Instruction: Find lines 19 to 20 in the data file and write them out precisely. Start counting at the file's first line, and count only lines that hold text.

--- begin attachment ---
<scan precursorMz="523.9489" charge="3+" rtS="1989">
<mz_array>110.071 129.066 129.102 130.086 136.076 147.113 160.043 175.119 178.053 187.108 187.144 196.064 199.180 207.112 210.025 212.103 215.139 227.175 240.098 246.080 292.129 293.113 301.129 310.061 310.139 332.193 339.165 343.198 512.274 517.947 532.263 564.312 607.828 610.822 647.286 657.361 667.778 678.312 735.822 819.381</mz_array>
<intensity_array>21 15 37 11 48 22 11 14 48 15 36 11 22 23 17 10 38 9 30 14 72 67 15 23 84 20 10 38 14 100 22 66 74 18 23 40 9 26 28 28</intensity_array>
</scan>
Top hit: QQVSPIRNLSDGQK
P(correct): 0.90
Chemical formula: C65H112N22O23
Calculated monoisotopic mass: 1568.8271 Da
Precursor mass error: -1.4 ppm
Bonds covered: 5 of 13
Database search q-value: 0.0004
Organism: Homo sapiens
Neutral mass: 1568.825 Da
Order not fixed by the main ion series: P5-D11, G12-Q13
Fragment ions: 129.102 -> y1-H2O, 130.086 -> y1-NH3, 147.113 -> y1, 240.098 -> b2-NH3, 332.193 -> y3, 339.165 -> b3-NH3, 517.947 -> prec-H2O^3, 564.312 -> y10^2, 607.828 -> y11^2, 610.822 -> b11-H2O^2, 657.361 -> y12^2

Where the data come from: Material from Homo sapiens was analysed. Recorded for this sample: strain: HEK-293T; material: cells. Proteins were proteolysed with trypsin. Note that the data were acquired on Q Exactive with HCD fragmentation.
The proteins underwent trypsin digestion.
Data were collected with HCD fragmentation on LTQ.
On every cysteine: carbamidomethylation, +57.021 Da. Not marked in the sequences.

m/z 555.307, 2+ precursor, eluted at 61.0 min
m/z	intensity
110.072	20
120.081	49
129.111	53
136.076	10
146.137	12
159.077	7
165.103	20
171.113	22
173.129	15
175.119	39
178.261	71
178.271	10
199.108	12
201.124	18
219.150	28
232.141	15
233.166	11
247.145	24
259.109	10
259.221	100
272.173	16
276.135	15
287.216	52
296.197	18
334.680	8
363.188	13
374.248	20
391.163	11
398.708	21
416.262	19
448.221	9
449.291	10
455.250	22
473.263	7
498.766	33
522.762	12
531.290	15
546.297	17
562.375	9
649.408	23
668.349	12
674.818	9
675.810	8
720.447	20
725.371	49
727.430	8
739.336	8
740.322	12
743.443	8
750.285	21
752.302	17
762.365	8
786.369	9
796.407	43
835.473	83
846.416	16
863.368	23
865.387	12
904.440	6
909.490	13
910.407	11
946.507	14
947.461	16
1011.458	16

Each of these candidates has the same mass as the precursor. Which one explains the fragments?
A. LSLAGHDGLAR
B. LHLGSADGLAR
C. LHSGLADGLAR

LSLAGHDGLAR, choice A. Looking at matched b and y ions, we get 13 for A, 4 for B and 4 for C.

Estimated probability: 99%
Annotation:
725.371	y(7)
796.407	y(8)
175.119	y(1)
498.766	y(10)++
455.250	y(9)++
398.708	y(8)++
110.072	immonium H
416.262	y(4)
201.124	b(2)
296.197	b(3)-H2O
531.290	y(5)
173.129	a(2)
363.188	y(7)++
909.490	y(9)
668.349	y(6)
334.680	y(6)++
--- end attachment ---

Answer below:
On every cysteine: carbamidomethylation, +57.021 Da. Not marked in the sequences.

m/z 555.307, 2+ precursor, eluted at 61.0 min